No one likes or wants disruptions, but life happens, and everyone will face a day when the troubling phone call comes from his sitter, her school nurse, or even elderly parents.

Accommodating personal needs is not a sign of weakness as a leader. Employees will be more likely to do great work if they know that you care about their personal obligations and family—and show them that you care about your own.

5. Don’t keep score or track time.

At home, it’s juvenile to get into debates about who last changed a diaper or did the dishes; everyone needs to contribute, but the big picture is what matters. Is everyone healthy and getting enough sleep? Are you enjoying each other’s company?

In business, too, avoid the trap of punching a clock. The focus should be on outcomes and performance rather than effort and inputs. That’s the way to maintain momentum toward overall goals.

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The Bottom Line

To be clear, I recognize that a great many working dads are doing a terrific job both on the home front and in their professional lives. My concern is that these standouts often aren’t visible to their colleagues; they intentionally or inadvertently let their work as parents fly under the radar. Dads need to be open and honest about family responsibilities to change perceptions in the workplace.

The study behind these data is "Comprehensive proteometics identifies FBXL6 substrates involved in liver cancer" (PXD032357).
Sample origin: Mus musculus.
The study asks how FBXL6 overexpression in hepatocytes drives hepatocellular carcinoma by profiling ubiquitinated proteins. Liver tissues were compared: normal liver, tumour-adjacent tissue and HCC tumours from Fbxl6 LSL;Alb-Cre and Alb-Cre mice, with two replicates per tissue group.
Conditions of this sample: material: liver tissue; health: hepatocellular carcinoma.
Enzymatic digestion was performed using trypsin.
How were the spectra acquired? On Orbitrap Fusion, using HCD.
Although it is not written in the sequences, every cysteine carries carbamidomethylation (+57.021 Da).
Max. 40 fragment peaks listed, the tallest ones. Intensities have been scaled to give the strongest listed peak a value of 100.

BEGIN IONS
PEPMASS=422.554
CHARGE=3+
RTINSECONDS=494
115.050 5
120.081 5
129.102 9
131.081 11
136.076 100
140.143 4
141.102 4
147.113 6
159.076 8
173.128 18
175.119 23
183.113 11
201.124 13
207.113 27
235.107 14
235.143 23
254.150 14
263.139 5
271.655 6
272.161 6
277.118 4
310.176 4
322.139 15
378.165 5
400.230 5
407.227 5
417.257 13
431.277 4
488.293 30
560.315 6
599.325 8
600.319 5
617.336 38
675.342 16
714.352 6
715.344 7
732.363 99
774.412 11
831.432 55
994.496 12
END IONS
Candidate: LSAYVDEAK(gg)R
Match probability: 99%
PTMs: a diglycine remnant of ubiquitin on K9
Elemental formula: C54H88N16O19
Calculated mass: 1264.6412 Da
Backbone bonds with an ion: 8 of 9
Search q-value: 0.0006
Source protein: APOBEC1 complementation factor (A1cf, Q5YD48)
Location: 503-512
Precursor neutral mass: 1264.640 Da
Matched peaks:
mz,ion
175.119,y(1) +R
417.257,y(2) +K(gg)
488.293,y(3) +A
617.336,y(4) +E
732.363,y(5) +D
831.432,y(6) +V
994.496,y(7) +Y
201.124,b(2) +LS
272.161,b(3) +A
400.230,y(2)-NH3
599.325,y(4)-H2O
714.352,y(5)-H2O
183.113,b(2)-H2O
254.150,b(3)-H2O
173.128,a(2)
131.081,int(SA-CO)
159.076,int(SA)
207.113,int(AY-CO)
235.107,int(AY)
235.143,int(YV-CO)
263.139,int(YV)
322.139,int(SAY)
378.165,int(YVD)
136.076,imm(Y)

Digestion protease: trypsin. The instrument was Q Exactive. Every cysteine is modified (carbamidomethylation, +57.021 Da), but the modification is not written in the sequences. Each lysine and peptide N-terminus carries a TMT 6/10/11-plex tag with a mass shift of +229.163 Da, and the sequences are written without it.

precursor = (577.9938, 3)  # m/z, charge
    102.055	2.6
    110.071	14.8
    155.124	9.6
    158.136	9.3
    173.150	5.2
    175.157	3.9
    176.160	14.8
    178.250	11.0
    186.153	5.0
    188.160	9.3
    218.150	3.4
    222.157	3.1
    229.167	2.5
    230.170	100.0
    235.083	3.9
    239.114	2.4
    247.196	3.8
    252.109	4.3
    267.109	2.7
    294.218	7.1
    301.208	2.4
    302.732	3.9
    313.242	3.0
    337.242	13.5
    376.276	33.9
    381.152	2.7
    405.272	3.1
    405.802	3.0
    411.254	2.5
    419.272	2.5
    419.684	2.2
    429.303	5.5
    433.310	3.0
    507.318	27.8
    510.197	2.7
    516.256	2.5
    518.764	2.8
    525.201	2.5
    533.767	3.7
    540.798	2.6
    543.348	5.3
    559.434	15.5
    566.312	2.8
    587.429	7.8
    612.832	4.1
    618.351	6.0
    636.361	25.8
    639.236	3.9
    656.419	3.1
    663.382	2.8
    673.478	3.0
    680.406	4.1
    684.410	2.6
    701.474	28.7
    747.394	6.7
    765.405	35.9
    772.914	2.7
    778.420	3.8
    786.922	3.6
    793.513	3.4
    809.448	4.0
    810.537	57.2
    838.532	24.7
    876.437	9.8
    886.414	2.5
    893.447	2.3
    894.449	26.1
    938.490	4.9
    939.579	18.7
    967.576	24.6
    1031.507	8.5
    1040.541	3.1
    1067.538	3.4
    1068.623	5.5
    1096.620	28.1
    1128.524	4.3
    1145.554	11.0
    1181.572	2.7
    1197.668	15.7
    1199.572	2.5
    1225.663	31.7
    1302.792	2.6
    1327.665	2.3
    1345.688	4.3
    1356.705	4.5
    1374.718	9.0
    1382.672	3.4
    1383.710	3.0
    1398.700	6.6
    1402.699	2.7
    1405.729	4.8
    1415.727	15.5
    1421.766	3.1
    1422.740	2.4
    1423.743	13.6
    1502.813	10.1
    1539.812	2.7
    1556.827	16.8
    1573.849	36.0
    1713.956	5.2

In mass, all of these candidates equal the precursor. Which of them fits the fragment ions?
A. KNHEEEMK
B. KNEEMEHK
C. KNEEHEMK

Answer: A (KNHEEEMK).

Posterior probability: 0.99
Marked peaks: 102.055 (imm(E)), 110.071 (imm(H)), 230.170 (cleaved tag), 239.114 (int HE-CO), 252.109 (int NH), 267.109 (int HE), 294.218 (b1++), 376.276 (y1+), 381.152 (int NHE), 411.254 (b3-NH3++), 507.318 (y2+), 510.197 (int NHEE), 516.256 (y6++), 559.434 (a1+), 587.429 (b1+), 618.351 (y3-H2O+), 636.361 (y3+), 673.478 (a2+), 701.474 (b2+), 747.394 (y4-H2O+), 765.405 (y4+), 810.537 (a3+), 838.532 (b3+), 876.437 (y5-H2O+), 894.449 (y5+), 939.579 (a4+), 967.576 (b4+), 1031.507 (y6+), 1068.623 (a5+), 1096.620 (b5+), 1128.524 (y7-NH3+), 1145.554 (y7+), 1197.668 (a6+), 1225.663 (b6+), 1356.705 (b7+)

The question “How do you balance it all?” should not be something that’s just asked of women. Frankly, no one can answer that question. Juggling a career and parental responsibilities is tough. At times, really tough.

But it’s something that more parents should be doing together, as a team. This can be a real bonus for the couple relationship as well, because nothing gets in the way of good partnership faster than feelings of inequity.

On the plus side, I can tell you that parenting skills really do get better with practice—and that’s great for people of both sexes. I think our cultural expectations that women are the “nurturers” and men are the “providers” needs to evolve. Expanding these definitions will open the doors to richer contributions from everyone, because women can and should be both—and so should men.

Featured photo credit: NeONBRAND via unsplash.com